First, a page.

I was at an impromptu dinner party here in Abu Dhabi last night and one of the guests, the mother of a former Spanish diplomat asked me what I thought would happen in Iraq. The other guests around the table grimaced; Iraq is a well-worn and tiresome topic here in the Gulf emirate and many have made up their minds already as what is going to happen.
But despite White House statements that every year is a make-or-break year for that poor country, I really do believe 2008 will be a crucial one for Iraq.
Iraq and the United States face huge challenges this year. But the gains made under the current surge strategy aren’t the only measure of what’s going on in Iraq; it remains a series of delicately balanced accords. If one worsens it can be managed, but more than that and the U.S. would again be overwhelmed. Everything has to go just right for Bush to hand a stable and relatively peaceful Iraq off to his successor.
With that in mind, here’s a look at some of the issues that will confront George W. Bush in his last year in office — and what lies in store for the next president
The Surge: The surge is coming to an end this summer, like it or not. Five combat brigades — about 30,000 troops — will leave Iraq by the end of July because their deployments are up and there aren’t any more reserves ready to go. There’s just no getting around it. The big question is then: Will there be an increase in general violence once the U.S. presence is back down to around 140,000 troops, about the same number who were in-country during the worst of the 2004-2006 violence?
Some say it’s not the numbers of troops, but the mission, and the U.S. has been far more aggressive getting troops into neighborhoods and protecting Iraqi civilians. That’s led to more intelligence tips and a routing of al Qaeda in Iraq to the northern part of the country.
But the competency of the Iraqi security forces, while improving, is still in doubt. With fewer U.S. troops on the ground, the Iraqis will have to pick up the slack. The White House says it intends to continue withdrawing troops after a brief pause to assess the situation. Which means there are likely to be even fewer troops if things go pear-shaped in the fall.
Sunni Awakening: The Surge was successful because of the so-called Sunni Awakening, which started in fall 2006, before the U.S. increased its presence. Sunni tribes in Anbar – the large Western part of the country – realized they would lose any civil war against the Shi’ites and signed on with the U.S.. In return, they got money and weapons if they turned on the foreign jihadists in their midst. It was a good plan and it’s a big reason for the drop in violence. But it’s starting to fray at the edges.
Sunnis in Anbar and Diyala, to the east, are growing frustrated with the Americans and the Iraqi government and have upped their demands. Diyala Awakening militias have basically gone on strike because the Americans aren’t pressuring Baghdad enough to hire all of the Sunnis back into the Iraqi Army and police forces.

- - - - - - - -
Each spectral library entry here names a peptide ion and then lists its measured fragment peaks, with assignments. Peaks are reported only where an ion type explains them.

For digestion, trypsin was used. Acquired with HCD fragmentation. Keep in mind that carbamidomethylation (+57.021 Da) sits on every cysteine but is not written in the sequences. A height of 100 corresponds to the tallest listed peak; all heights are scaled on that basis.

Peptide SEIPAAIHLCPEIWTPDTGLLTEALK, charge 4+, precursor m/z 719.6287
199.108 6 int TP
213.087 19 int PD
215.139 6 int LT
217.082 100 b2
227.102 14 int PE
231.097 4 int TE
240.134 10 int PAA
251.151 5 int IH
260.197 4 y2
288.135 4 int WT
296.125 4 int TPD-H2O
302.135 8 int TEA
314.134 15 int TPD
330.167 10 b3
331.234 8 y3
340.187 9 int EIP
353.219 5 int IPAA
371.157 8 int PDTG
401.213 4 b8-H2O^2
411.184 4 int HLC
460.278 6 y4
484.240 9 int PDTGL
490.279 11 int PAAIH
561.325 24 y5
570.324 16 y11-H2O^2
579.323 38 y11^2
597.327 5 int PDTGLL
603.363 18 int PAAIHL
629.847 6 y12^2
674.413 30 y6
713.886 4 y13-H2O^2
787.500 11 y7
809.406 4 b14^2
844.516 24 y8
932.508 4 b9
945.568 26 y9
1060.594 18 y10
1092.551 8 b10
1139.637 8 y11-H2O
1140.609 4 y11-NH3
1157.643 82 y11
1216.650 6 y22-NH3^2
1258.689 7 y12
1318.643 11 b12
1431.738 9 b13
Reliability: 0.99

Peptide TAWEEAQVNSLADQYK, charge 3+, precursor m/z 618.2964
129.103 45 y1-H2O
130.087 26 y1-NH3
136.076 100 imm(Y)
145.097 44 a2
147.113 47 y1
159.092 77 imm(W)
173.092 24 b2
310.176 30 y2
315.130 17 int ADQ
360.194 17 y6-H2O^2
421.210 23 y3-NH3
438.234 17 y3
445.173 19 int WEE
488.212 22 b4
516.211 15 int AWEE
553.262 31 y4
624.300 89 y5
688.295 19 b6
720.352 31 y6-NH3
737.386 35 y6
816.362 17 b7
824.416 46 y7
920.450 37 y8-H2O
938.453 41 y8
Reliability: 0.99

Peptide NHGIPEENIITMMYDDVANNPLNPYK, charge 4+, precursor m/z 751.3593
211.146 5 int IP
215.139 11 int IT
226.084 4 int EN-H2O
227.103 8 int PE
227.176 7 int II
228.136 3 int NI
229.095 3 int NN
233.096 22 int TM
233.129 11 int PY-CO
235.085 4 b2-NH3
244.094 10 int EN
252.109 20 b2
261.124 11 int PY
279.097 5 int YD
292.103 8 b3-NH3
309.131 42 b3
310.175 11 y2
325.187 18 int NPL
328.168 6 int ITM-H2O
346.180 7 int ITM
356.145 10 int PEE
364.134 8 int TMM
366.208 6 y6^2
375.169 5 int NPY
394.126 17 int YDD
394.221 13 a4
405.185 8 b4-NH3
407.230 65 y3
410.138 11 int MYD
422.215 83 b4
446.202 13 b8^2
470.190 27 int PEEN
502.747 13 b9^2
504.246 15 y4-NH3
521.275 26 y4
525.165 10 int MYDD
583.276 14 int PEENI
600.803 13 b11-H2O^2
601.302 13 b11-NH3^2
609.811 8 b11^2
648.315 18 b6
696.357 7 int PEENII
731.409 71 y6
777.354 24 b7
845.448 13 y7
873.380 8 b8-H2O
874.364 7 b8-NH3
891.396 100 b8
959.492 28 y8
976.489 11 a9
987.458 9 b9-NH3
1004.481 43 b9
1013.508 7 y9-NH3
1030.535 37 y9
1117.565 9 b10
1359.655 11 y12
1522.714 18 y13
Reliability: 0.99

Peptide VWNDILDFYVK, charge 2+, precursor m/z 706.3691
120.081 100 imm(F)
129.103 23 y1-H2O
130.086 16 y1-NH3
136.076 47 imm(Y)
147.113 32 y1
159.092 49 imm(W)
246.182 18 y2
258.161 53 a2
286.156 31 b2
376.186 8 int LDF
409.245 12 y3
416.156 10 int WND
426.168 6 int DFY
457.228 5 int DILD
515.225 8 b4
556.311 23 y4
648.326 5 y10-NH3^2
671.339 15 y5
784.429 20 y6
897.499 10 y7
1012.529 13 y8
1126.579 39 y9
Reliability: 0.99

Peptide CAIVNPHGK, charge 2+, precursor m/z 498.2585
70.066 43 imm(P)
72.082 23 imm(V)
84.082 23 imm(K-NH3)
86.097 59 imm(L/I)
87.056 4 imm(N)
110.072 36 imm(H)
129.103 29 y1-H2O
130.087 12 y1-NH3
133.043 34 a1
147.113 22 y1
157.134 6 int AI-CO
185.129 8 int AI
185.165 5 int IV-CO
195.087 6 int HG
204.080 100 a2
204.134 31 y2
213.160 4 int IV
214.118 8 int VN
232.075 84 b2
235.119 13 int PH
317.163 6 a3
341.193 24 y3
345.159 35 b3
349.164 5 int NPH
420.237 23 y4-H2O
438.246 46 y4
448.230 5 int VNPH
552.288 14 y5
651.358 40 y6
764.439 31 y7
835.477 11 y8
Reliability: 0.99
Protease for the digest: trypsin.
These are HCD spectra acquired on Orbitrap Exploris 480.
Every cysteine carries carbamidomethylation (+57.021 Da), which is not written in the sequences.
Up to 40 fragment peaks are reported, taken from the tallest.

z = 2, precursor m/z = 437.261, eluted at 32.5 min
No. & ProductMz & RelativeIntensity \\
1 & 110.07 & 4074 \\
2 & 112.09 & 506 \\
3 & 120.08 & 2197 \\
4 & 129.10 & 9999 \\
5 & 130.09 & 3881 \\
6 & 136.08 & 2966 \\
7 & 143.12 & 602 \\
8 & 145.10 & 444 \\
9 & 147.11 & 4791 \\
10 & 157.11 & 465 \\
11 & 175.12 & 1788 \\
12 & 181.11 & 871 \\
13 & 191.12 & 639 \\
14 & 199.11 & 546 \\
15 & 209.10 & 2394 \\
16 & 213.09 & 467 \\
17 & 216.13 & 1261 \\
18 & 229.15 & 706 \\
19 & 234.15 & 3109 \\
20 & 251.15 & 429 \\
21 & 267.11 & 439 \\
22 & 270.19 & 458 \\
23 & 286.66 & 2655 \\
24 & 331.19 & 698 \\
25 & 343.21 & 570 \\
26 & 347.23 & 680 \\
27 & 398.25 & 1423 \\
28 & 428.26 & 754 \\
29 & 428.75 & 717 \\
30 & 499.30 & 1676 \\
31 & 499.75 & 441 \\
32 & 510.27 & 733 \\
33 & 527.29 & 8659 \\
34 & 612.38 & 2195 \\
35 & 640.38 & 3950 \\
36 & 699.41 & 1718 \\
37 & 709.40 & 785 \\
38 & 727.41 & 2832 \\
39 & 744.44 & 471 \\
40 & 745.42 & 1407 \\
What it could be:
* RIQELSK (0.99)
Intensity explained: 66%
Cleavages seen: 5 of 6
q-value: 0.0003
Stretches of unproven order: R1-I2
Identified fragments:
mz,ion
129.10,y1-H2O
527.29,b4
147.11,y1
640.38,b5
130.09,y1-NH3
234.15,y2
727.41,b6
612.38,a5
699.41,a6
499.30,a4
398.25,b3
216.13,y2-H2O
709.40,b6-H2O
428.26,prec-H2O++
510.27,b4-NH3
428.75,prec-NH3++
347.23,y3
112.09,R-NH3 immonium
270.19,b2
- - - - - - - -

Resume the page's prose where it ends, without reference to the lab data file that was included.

“Now, there is no cooperation with the Americans,” said Haider Mustafa al-Kaisy, an militia commander in Baqoubah, the seat of Diyala’s government. “We have stopped fighting al-Qaeda.”
This isn’t a large-scale movement yet but it could become one as the summer rolls on and the Iraqi government continues to blackball Awakening members for jobs in the security services. With a combination of lower troop levels, lack of competent security forces and 80,000 angry Sunnis, Iraq could be looking at the bad days of 2004-2006 again.
Shi’ite Divisions: First, the good news: Nationalist cleric Moqtada al-Sadr announced he would extend his Mahdi Army’s six-month ceasefire another six months. Along with the surge and the Awakening movement, al-Sadr’s decision to have his men stand down has led to a huge drop in violence.
But his followers, like the Sunnis, are growing frustrated. When he announced the extension last week, many of his followers were upset.
“This is a huge shock,” said Bassim Zain, a militiamen from Diwaniyah. “We were expecting that Sayyid Moqtada will end the freeze in order to defend ourselves.”
Who are they defending themselves against? Mainly another Shi’ite faction: the armed wing of the Supreme Iraqi Islamic Council, which controls many of the police forces across the south and have used its positions to torture and kill their political enemies: the Sadrists.
And just last week, a law heralded by the United States as a step toward political reconciliation was vetoed by the SIIC. The SIIC, the Shi’a political party, favors giving more power to the provinces. The Sadrists favor a more centralized government.
But it’s really about postponing provincial elections. The SIIC currently controls many of the oil-rich south’s local governments, but is widely expected to lose in new elections slated for this fall. By vetoing the bill, they tie the election process up in knots and delay an expected drubbing. And they get the levers of the state to continue their fight against al-Sadr’s Mahdi Army. But how long will al-Sadr keep his men from fighting?
The Turks: Finally, there’s the Turkish incursion into northern Iraq, which Ankara ended after eight days. The Kurds are furious with the U.S. for giving Turkey the green light to operate in their territory. The Turks are furious at the Kurds and the U.S. for not cracking down more effectively on the Kurdish nationalist group, PKK, which Washington and Ankara consider a terrorist organization.
Neither of these dynamics have changed, and the Turks hardly finished off the PKK in eight days. That means the Turks will likely be back this year, and they’ll eventually run up against the Iraqi Kurds’ pesh mergas. And then you’ll have a real war, with the U.S. right in the middle of it.
Hang on, it’s going to be a very bumpy summer.